Markets around the world are gyrating, as Greece prepares to begin defaulting on its debt Tuesday. The S&P 500 index dropped 2.1 percent Monday before stabilizing Tuesday.
So how should we U.S. investors react, sell all our financial assets and head for the hills? Not quite, says financial author and former banker Jeremy Josse.
"The big question for your average investor is how do you react to [the Greek] puzzle? What portfolio adjustments do you make?" he writes on TheStreet.com.
"Well, in spite of some short term turbulence, the best answer is: it perhaps no longer matters very much."
It matters a great deal to the Greeks, of course. "But for most U.S. (or even non-Greek European) investors, Greece has already been significantly taken out of the financial equation," Josse explains. Only $14 billion of Greece's $350 billion debt is owed to U.S. banks.
He points out that banks in general have vastly curbed their lending to Greece over the past few years, and investors have largely steered clear of Greek stocks and bonds.
As for us American investors, Puerto Rico's debt woes — it's on the hook for $72 billion — pose a much bigger threat than Greece, writes Ellie Ismailidou of MarketWatch.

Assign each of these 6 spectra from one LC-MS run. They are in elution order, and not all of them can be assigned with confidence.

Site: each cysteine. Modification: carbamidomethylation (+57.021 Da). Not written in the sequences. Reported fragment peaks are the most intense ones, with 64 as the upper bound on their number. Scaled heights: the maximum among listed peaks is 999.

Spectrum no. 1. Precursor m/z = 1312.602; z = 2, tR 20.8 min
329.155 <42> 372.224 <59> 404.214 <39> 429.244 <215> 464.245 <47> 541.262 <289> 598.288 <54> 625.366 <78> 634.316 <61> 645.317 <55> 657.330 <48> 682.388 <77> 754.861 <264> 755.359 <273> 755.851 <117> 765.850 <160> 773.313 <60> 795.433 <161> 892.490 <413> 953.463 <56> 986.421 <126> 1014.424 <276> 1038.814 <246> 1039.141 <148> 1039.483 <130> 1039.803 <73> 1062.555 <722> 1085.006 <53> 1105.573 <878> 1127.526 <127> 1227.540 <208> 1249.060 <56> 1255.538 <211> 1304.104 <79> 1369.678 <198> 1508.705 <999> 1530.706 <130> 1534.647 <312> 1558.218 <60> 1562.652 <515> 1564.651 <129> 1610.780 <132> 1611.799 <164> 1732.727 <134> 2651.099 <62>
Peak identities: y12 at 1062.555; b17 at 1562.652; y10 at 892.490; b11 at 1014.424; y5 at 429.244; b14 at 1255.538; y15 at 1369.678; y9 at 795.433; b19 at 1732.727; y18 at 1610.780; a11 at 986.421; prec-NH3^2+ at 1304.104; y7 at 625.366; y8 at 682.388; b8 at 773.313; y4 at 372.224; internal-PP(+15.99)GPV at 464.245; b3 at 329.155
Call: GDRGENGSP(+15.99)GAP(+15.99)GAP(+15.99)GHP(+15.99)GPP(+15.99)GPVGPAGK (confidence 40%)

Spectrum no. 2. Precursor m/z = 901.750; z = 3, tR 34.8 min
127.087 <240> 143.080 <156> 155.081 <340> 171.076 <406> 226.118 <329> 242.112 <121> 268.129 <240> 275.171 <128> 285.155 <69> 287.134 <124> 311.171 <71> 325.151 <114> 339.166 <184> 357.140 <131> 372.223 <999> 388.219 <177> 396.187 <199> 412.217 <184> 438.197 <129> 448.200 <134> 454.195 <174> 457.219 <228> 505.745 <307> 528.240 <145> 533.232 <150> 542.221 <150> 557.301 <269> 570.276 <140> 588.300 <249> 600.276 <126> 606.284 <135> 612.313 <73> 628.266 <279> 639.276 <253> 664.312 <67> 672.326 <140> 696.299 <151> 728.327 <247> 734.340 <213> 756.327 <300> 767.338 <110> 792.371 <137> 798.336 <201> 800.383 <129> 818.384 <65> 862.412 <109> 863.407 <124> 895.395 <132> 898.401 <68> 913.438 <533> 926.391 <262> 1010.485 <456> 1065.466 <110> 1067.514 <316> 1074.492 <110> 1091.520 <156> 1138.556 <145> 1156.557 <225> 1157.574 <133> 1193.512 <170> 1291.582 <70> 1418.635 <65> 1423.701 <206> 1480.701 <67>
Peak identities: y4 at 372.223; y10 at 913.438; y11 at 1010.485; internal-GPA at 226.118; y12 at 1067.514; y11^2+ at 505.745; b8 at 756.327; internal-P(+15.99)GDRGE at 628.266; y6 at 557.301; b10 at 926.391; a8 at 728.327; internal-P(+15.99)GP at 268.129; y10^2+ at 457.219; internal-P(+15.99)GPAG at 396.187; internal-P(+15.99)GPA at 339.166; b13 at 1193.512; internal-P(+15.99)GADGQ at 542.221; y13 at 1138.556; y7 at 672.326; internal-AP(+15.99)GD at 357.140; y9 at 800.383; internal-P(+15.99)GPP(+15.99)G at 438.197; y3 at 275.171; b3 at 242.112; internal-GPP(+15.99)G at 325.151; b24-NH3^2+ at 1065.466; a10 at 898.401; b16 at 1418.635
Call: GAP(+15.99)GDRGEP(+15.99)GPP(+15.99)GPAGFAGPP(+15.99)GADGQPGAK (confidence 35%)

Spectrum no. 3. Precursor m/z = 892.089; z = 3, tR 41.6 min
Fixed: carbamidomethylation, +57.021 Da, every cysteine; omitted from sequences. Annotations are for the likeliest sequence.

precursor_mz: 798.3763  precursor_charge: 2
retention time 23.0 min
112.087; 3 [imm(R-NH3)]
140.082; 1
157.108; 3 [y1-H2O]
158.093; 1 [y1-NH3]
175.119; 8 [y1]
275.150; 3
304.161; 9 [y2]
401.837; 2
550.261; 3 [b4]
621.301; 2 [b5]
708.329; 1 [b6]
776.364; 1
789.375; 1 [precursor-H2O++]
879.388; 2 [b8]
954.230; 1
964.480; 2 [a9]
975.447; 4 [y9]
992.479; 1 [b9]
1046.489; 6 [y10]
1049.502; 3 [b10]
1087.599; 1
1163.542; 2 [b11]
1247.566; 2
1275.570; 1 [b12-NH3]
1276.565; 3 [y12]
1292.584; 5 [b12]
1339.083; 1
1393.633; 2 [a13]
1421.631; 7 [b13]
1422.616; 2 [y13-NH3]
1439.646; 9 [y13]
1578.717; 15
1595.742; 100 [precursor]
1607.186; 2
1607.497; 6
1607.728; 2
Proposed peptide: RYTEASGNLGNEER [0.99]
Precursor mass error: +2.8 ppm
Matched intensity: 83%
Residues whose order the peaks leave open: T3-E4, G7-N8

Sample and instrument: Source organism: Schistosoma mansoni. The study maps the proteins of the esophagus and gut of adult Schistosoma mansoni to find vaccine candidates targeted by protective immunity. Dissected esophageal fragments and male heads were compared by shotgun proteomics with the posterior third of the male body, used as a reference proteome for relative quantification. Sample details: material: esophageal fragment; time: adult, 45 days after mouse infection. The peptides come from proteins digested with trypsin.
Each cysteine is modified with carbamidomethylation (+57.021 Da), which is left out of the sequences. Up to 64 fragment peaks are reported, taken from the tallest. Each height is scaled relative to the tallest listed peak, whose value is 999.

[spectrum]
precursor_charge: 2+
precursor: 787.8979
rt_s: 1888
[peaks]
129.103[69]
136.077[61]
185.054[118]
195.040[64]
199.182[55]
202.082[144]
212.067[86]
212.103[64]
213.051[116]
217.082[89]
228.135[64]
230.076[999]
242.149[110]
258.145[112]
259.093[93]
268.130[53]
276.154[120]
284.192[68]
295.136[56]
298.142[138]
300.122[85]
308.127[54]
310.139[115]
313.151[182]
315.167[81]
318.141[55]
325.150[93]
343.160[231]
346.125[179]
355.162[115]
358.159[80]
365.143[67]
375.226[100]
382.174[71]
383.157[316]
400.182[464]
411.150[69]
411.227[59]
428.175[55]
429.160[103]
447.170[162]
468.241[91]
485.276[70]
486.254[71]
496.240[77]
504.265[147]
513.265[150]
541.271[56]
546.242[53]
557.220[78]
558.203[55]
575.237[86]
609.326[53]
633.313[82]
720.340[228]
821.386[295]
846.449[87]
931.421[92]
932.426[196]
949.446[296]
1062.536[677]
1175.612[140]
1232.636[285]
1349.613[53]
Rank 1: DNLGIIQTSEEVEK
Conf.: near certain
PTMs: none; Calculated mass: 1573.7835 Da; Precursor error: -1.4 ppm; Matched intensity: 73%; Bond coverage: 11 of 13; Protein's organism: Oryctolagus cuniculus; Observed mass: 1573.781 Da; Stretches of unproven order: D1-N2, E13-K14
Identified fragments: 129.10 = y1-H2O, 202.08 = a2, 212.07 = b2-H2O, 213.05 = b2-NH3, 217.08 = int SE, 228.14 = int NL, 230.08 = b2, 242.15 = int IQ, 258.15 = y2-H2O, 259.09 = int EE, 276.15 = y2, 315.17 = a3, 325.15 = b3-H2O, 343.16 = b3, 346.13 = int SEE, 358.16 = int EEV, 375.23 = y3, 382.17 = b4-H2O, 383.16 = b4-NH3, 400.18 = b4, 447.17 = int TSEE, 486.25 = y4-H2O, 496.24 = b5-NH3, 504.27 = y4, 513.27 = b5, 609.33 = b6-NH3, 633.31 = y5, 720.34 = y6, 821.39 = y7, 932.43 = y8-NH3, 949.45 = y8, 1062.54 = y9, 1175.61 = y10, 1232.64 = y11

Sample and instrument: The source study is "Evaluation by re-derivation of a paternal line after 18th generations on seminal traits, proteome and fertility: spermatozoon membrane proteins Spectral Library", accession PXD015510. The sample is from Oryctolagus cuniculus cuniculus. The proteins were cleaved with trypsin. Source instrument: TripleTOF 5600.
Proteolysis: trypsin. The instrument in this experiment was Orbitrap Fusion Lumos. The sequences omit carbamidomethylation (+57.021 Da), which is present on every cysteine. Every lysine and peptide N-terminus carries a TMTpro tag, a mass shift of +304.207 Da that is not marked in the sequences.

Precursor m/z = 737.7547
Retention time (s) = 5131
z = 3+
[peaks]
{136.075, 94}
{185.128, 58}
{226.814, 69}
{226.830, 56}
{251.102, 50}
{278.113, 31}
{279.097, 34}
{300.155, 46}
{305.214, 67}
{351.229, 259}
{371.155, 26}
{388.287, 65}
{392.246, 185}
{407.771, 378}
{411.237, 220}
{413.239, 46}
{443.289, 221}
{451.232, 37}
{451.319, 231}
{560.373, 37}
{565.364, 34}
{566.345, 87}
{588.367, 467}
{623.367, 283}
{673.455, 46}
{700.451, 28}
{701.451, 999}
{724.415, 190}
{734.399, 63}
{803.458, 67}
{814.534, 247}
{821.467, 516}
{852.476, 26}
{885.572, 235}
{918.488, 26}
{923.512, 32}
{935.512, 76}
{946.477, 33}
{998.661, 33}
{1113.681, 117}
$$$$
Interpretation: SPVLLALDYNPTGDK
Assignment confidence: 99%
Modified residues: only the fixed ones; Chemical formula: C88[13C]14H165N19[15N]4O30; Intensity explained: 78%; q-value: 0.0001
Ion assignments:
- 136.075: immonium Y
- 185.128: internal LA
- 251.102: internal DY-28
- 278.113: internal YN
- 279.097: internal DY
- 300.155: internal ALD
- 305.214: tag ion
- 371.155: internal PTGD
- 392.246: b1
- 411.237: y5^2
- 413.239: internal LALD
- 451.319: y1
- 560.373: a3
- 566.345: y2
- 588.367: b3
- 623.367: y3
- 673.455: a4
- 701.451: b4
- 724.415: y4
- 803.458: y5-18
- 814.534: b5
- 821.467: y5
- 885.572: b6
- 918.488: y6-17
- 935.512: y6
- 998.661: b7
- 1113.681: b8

Puerto Rico has announced that it can't pay back its debt on current terms, and as a U.S. territory, its government bonds are U.S. municipal bonds. And therein lies the problem: Americans own an almost all of Puerto Rico's debt.
"Exact numbers are hard to come across, because hedge funds do not have the same disclosure obligations as traditional muni-bond owners," Daniel Hanson, an analyst at Height Securities told Ismailidou.
"But according to most recent estimates about 60 percent of the island’s bonds are owned by traditional municipal bond investors and the rest is in the hands of hedge funds and other crossover investors." Traditional investors means individuals like you and I.
The Puerto Rican crisis hits a muni bond market already roiled by the financial difficulties of many cities and states, including Illinois and New York. Recall that Detroit filed for bankruptcy in 2013.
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